As suspected, this is ONE of the changes;

  • Reimbursed or paid expenses from a third party to the
    city may be accepted if ALL of the following
    requirements are met:
  • 1. The event is related to the official duties of the
    officer or city’s legislative or policy making role
    (Consistent with City Council Travel Policy)
  • 2. The event organizer is not a person, entity, or
    business who seeks or does business with the city
    or conducts activities regulated by the city or is a
    political party (nonprofits and other governmental units
    are NOT prohibited sources)
  • 3. All expenses are paid for or reimbursed by the
    event organizer (not a sponsor of the event)
  • 4. The event is a widely attended gathering and the
    agenda and any paid or reimbursed expenses are a
    matter of public record

I Still think it is dangerous territory to allow partisan groups to fund trips.

I was alerted to this recently but my foot soldier couldn’t tell me what the proposed changes were;

Ethics Ordinance Update by Greg Neitzert, Council Member

Like I said, I have no idea what he is proposing, but with his impeachment over a paid for partisan trip to Texas with Mayor TenHaken and his then Deputy COS, TJ Nelson, one has to wonder if they are re-writing the ordinance to make the sins of the past go away, which would allow partisan political groups to pay for trips of local elected officials.

If this is the proposal, I think it is dangerous territory. While I maintain that not only was Councilor Neitzert guilty of ethics violations, so was the mayor and Nelson. Partisan groups, left, right or center, should not be able to buy influence.

And while the recreation trail ordinances have languished for 5 years, this apparently is top priority . . . saving their own asses!

UPDATE: So this happened today! The 1st Amendment prevailed. I like the part where they pretty much describe a certain zombie mayoral candidate in the suit as a ‘Gadfly’.

I get it, some people struggle with the rights the US Constitution and 1st Amendment has given us. Our forefathers had the vision to realize a strong Republic depends on it’s citizens ability to challenge our government very vocally and publicly. If you don’t like those rights, and some don’t, you can leave the country (if anyone will have you).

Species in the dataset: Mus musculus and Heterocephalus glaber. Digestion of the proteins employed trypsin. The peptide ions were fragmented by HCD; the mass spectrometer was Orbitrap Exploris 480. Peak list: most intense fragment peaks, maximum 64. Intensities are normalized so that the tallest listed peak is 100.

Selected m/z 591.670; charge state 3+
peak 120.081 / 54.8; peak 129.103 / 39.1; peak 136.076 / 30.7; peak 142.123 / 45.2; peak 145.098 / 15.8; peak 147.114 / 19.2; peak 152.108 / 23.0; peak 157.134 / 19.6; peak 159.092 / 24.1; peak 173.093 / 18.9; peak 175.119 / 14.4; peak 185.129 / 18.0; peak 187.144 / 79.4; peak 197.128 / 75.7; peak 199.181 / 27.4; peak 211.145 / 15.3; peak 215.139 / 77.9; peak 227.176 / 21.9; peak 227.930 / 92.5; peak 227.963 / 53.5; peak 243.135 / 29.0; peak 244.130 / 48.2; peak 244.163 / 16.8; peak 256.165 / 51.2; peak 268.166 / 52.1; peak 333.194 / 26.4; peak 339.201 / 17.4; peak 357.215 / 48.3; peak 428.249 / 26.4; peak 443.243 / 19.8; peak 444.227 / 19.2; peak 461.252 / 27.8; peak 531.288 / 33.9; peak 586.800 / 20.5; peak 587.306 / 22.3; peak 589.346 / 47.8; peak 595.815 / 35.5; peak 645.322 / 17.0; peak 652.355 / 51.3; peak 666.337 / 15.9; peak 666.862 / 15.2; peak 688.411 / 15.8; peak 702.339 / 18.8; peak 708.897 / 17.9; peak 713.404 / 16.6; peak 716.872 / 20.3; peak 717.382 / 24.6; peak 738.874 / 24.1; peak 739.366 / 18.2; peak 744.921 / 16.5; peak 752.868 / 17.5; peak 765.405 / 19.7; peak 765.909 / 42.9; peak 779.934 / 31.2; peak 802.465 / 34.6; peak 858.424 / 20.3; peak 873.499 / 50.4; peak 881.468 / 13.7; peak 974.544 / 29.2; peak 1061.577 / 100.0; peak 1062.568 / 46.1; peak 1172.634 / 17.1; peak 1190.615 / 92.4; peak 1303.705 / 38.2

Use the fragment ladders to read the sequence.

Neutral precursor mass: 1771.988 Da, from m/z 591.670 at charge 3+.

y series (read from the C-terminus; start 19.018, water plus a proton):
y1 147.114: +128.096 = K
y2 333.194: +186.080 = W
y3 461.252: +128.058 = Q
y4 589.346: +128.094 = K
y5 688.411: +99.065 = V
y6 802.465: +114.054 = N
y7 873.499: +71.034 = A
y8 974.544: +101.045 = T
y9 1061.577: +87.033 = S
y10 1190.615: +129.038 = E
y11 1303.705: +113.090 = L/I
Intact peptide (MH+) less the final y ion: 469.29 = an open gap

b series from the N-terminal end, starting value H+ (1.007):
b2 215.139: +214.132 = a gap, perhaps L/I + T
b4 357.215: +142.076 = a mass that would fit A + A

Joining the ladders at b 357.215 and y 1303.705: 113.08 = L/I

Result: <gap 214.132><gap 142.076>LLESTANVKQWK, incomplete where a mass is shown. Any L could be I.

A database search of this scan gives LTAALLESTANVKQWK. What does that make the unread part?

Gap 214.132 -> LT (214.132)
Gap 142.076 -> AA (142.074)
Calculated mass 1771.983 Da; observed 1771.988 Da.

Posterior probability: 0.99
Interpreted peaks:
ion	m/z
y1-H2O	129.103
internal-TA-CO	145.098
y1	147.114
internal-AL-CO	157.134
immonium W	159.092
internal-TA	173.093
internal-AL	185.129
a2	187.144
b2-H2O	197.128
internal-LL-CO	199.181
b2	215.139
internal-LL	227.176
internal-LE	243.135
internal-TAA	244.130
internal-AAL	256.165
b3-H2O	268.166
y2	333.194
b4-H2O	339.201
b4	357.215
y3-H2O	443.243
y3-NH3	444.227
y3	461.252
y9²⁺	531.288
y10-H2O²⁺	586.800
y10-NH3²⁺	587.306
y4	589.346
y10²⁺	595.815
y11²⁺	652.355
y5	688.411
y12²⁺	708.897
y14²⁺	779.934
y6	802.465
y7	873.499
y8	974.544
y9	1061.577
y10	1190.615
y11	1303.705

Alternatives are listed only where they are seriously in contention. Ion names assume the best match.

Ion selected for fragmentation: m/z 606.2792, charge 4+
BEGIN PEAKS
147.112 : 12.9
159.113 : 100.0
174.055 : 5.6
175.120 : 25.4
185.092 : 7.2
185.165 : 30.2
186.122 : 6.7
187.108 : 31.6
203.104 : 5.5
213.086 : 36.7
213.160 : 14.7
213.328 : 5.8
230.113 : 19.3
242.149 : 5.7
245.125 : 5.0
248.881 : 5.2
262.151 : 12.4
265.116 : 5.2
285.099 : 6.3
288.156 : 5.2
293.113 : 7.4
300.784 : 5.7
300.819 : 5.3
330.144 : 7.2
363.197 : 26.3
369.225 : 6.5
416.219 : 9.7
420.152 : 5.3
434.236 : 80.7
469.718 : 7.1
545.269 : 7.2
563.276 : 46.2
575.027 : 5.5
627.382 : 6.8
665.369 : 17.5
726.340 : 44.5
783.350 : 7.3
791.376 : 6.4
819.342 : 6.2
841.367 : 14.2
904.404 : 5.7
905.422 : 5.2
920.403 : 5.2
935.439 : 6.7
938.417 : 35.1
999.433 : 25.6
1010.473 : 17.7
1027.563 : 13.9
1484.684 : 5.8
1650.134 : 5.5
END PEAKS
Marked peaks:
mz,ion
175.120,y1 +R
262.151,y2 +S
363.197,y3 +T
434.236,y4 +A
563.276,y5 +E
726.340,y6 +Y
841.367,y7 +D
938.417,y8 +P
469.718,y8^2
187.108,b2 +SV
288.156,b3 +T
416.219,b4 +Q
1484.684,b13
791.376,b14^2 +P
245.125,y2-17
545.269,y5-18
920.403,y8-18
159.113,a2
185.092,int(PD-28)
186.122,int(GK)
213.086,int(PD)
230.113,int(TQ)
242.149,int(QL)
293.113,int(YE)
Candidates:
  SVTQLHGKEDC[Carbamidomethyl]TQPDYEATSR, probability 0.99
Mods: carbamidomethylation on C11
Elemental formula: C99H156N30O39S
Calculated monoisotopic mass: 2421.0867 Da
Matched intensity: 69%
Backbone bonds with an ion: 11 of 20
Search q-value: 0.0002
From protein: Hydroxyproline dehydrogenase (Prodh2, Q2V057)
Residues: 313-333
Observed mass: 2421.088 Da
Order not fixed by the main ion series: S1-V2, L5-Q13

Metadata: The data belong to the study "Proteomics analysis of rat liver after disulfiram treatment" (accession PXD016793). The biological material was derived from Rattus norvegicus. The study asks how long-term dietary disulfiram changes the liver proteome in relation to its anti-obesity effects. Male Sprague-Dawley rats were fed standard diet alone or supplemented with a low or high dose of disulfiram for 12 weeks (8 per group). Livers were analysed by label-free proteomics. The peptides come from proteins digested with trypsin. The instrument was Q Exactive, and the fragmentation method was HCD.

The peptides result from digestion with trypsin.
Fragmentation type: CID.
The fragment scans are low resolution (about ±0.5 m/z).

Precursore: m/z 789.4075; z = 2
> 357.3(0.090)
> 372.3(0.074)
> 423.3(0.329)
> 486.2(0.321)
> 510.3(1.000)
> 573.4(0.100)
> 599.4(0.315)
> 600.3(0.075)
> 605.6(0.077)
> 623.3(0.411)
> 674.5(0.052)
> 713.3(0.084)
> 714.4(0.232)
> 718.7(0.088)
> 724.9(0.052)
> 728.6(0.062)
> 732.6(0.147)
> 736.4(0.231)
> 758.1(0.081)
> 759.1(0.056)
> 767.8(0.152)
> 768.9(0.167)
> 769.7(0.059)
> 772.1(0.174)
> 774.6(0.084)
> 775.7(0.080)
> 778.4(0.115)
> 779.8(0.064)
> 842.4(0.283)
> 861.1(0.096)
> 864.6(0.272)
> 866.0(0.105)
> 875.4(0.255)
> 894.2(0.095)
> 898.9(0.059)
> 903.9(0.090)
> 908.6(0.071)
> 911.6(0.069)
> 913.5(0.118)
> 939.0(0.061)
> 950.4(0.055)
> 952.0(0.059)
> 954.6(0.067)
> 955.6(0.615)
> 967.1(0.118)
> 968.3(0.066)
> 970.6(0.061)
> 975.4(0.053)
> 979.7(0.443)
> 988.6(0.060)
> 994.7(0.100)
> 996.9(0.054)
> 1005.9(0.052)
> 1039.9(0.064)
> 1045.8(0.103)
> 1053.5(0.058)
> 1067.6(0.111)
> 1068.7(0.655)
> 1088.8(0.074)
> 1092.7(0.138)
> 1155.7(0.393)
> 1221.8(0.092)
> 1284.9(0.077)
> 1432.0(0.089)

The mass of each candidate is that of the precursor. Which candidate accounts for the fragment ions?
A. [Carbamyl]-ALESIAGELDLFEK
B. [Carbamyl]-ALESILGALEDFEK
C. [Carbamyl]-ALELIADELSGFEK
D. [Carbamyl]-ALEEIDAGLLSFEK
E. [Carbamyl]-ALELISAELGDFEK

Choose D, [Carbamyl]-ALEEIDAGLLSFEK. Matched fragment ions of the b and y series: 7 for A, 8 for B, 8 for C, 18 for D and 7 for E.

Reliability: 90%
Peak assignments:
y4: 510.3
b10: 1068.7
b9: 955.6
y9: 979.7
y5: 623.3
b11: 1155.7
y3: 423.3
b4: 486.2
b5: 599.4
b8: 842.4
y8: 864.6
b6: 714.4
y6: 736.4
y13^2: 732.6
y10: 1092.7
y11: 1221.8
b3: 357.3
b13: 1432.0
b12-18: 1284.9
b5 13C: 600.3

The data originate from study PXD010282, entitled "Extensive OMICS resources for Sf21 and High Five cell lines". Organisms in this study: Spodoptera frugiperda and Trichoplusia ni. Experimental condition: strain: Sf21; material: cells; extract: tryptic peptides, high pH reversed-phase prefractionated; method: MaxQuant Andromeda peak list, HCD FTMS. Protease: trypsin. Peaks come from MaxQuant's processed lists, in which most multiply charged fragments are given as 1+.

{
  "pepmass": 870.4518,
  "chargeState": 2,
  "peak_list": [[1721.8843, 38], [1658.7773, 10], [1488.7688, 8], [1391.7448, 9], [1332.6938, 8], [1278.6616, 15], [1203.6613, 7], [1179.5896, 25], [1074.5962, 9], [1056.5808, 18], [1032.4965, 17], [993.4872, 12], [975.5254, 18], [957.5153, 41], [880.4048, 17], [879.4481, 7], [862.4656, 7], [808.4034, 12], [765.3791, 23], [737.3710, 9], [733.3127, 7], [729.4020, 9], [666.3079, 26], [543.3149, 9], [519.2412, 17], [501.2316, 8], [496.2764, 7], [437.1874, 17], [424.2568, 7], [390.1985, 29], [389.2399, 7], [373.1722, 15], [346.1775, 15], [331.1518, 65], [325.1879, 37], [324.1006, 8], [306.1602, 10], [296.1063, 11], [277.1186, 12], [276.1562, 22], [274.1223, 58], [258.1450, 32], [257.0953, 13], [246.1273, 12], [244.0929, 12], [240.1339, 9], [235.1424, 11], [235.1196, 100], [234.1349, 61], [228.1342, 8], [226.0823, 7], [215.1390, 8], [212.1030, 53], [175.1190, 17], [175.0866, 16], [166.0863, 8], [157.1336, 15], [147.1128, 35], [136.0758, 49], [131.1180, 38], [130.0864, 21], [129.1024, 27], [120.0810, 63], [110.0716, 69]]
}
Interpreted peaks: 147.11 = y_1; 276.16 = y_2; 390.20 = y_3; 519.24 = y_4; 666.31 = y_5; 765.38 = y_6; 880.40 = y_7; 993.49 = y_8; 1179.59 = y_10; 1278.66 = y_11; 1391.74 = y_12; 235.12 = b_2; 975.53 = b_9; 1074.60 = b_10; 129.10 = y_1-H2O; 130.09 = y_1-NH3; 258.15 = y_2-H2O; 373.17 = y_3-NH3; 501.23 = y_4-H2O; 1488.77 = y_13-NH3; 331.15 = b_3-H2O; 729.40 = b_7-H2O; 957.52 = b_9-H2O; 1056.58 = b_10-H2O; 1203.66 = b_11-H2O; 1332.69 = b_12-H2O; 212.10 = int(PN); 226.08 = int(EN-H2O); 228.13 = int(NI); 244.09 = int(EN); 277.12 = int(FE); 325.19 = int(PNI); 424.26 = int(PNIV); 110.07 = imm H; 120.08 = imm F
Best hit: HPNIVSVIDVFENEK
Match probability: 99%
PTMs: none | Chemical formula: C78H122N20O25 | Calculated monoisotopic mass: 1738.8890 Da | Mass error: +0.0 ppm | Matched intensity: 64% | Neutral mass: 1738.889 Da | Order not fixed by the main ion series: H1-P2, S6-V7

As I have said in the past several times, the 1st Amendment and especially ‘prior restraint’ gives citizens the right to say whatever they want to at public input. In fact, the US Supreme Court, has backed this up several times.

During the council meeting last night Mayor TenHaken cut off several inputers because he didn’t like what they were saying. At one point he claimed it was his meeting (he actually said this and didn’t mumble or grunt it into a microphone for once).

The guy really needs to take his act on the road . . . like permanently.

City Council meetings are public meetings and belong to the public. We own the building, we pay for the resources to run the meetings and we pay the salaries of those running the meeting.

There seems to be a consensus by a majority of our council and mayor’s office that once you win an election you can do whatever you want to, but quite the opposite should happen. When someone leaves the comforts of their private life to run for office and they win a seat this is when you START LISTENING to constituents.

When an elected official threatens you with arrest because you said something they didn’t like that is called FACISM.

If Mayor TenHaken thinks he is correct in the way he interrupts the US Constitution why doesn’t he follow thru with his arrest threats? But like most bullies they say stuff to intimidate and scare constituents.

One of the reasons why citizens have been challenging our city government at meetings and ignoring the Mayor’s empty threat of arrest is because they know they have the 1st Amendment on their side. In fact, once again, Mayor TenHaken failed last night to stop anyone from saying what they wanted to. Not that he didn’t try, but I think at this point most people just wave his interruptions away like flies.

I challenge PTH to follow thru with his threats and arrest someone for speaking their minds, then the real education starts.

Besides the lack of open government and transparency the authoritarians running this city went full dictator tonight and shut off the audio of two public inputers (fast forward to the Lucky Lady Casino public input. During Sierra’s testimony, Pettigrew Neighborhood Association president, the last minute was shut off and the first minute of the next inputer. This wasn’t just shutting off the public input microphone, but the entire room was silent.

I’m not a videographer, but it was pretty obvious this was probably done intentionally and NOT a technical glitch.

UPDATE: The latest from the city is that someone ‘accidentally’ hit the button. I guess my question is who ‘accidentally’ turned the button back on 🙂